"They have no language"
Exploring language ideologies in adult education for deaf migrants
Keywords:sign language, deaf education, language deprivation, communicative repertoire, ethnography, deaf migrants
This article is based on data from an empirical research project on the multilingual situation of deaf migrants in Sweden. Deaf migrants attending folk high schools are a heterogeneous group with various language and educational backgrounds. Some of them have grown up with limited or no access to a spoken or signed language while others have grown up learning multiple languages. In those schools, the migrants learn Swedish Sign Language (STS) and Swedish as well as about Swedish society. The study uses an ethnographic approach, and data has been created through participant observations and interviews with teachers and migrants in three folk high schools in different municipalities in Sweden. The analysis reveals that language ideologies are present in these schools, such as what constitutes a language and what status different languages and other repertoires have. In addition, STS appears to be the only acceptable language for communication within the schools. Another finding is that the Eurocentric perspective on ‘language’ among researchers and teachers often collides with the migrants who have different experiences of language use. Furthermore, the study reveals that some migrants, after some time in school, begin to view their previous repertoires used for communication as inferior to STS. It also emerges that the teachers lack the knowledge necessary to understand what it means to learn a language formally for the first time as an adult. In order to develop teachers’ knowledge to ensure social justice, research on adult deaf migrants’ language acquisition within school contexts is essential.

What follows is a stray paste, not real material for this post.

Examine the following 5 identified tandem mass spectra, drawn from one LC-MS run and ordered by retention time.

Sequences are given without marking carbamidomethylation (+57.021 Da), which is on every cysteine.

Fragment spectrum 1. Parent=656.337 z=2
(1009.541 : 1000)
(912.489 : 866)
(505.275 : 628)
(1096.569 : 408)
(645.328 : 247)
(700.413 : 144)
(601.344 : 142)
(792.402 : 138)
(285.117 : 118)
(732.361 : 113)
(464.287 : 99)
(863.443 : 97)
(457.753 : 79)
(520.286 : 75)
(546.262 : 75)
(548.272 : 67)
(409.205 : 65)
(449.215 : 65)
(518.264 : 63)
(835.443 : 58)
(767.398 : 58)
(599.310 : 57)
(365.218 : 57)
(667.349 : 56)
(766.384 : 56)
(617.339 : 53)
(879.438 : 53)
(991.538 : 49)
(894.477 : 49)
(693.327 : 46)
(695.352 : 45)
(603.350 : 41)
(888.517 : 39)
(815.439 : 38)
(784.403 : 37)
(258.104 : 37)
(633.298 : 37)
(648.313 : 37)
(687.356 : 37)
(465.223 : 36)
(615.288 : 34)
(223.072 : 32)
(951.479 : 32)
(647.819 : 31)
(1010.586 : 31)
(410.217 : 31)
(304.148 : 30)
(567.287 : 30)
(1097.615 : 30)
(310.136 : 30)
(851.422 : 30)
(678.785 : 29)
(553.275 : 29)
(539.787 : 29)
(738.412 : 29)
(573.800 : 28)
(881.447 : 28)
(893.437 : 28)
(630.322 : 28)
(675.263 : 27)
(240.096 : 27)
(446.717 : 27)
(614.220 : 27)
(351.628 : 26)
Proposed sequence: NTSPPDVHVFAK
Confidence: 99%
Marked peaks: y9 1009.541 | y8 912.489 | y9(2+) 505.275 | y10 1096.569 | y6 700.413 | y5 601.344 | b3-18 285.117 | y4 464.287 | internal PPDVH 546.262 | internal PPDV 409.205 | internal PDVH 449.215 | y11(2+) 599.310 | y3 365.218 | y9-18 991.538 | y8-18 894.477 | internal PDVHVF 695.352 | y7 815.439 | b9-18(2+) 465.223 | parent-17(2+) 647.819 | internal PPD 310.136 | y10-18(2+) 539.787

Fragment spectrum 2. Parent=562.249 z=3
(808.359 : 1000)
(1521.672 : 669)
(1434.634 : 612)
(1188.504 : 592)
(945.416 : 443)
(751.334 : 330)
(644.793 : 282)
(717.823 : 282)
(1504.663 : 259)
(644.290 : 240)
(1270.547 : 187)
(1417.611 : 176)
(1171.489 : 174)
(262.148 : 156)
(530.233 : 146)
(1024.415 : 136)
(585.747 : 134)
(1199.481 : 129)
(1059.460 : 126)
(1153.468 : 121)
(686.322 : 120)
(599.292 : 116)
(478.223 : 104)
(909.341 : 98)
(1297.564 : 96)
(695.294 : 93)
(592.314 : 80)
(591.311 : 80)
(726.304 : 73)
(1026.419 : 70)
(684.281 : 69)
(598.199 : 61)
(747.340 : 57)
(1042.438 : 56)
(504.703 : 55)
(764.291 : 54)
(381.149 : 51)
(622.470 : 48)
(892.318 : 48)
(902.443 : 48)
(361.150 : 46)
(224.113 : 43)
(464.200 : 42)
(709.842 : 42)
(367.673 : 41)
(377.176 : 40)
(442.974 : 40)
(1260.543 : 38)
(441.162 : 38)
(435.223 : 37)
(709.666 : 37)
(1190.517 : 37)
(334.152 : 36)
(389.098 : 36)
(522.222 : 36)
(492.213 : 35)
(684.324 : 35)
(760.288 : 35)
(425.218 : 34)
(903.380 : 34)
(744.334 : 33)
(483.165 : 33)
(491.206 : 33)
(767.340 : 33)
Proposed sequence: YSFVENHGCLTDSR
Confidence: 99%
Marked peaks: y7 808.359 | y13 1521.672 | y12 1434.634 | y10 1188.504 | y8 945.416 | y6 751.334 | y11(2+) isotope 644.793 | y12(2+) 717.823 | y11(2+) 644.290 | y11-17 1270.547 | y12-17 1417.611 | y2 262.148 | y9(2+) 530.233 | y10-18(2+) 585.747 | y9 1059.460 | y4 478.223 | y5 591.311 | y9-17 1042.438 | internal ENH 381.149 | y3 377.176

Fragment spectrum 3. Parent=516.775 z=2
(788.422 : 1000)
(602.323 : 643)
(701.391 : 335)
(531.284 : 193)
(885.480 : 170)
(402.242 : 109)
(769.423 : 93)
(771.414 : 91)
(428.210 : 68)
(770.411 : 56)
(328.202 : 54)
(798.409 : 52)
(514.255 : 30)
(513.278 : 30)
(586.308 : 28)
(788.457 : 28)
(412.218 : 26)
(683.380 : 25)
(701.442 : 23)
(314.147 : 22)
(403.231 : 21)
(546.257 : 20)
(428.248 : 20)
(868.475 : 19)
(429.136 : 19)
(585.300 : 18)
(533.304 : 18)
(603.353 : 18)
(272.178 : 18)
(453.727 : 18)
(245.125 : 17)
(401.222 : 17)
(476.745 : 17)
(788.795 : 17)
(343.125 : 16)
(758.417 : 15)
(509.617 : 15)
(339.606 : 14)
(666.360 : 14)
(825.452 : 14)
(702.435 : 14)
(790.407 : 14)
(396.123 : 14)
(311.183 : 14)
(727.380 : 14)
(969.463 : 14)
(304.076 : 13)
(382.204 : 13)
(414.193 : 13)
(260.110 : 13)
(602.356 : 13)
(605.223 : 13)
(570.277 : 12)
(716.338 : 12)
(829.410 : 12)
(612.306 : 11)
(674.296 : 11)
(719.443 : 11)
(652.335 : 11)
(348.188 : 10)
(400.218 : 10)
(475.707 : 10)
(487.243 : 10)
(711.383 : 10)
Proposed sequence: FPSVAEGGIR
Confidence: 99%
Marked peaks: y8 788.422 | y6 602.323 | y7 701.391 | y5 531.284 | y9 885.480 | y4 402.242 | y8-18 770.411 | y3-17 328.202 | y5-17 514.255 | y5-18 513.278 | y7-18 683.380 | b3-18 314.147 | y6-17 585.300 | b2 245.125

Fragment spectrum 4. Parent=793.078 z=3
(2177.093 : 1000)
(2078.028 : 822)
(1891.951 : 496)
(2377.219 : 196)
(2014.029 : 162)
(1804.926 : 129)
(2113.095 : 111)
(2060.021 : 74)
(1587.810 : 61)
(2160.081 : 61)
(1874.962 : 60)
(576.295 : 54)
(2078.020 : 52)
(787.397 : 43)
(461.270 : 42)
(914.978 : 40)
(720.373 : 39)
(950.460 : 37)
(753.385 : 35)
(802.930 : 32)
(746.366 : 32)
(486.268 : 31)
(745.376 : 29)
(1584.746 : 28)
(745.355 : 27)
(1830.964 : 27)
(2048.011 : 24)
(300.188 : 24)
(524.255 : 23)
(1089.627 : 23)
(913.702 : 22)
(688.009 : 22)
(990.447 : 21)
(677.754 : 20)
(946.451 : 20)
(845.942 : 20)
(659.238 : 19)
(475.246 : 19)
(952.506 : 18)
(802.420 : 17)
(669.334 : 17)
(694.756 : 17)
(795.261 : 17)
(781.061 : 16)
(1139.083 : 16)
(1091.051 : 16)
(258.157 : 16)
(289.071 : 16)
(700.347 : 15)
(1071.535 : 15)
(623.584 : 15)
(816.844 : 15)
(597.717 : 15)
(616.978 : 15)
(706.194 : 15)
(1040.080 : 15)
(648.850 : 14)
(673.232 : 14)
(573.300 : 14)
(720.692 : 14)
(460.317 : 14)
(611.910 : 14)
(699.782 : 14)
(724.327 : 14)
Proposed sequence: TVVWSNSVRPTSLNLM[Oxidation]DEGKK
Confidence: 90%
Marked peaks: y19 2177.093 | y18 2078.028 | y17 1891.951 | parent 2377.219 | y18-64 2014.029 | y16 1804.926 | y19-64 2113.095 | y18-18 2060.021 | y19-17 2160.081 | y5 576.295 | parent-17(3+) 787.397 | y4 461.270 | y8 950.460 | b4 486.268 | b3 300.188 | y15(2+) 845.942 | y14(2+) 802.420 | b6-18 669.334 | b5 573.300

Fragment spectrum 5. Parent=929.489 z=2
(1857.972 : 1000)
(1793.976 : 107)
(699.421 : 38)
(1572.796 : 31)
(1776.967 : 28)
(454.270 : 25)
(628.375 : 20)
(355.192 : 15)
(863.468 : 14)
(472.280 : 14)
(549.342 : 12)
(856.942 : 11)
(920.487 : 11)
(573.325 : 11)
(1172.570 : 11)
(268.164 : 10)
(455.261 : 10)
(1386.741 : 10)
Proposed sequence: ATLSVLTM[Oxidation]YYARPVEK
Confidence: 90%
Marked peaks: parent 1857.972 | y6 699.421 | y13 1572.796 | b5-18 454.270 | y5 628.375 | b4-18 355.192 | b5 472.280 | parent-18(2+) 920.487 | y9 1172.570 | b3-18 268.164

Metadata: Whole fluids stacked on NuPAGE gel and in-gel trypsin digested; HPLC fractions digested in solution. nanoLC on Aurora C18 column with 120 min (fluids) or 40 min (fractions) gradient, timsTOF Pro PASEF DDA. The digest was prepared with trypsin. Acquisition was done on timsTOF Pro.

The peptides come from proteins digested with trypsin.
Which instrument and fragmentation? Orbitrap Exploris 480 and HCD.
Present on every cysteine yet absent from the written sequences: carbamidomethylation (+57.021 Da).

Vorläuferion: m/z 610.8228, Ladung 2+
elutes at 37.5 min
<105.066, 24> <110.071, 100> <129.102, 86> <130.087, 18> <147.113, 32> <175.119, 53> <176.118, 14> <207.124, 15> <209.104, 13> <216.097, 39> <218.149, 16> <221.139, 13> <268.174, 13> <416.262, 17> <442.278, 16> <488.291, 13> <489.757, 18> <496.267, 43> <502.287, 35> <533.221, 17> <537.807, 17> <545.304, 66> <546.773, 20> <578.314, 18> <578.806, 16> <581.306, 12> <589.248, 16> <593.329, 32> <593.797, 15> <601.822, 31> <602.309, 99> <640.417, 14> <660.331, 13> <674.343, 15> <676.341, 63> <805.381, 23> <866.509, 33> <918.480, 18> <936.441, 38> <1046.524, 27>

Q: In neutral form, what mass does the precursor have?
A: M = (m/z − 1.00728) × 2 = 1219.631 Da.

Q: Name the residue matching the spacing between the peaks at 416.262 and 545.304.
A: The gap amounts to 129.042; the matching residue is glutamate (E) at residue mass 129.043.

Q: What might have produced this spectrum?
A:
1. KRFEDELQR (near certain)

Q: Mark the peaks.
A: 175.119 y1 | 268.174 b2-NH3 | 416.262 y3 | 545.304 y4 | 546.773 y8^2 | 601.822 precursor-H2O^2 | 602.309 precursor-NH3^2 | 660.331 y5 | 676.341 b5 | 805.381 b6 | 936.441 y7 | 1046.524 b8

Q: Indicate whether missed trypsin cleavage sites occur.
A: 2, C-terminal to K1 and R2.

- 2022-10-05 (2)
- 2022-09-26 (1)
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Copyright (c) 2021 Nora Duggan, Ingela Holmström
This work is licensed under a Creative Commons Attribution 4.0 International License.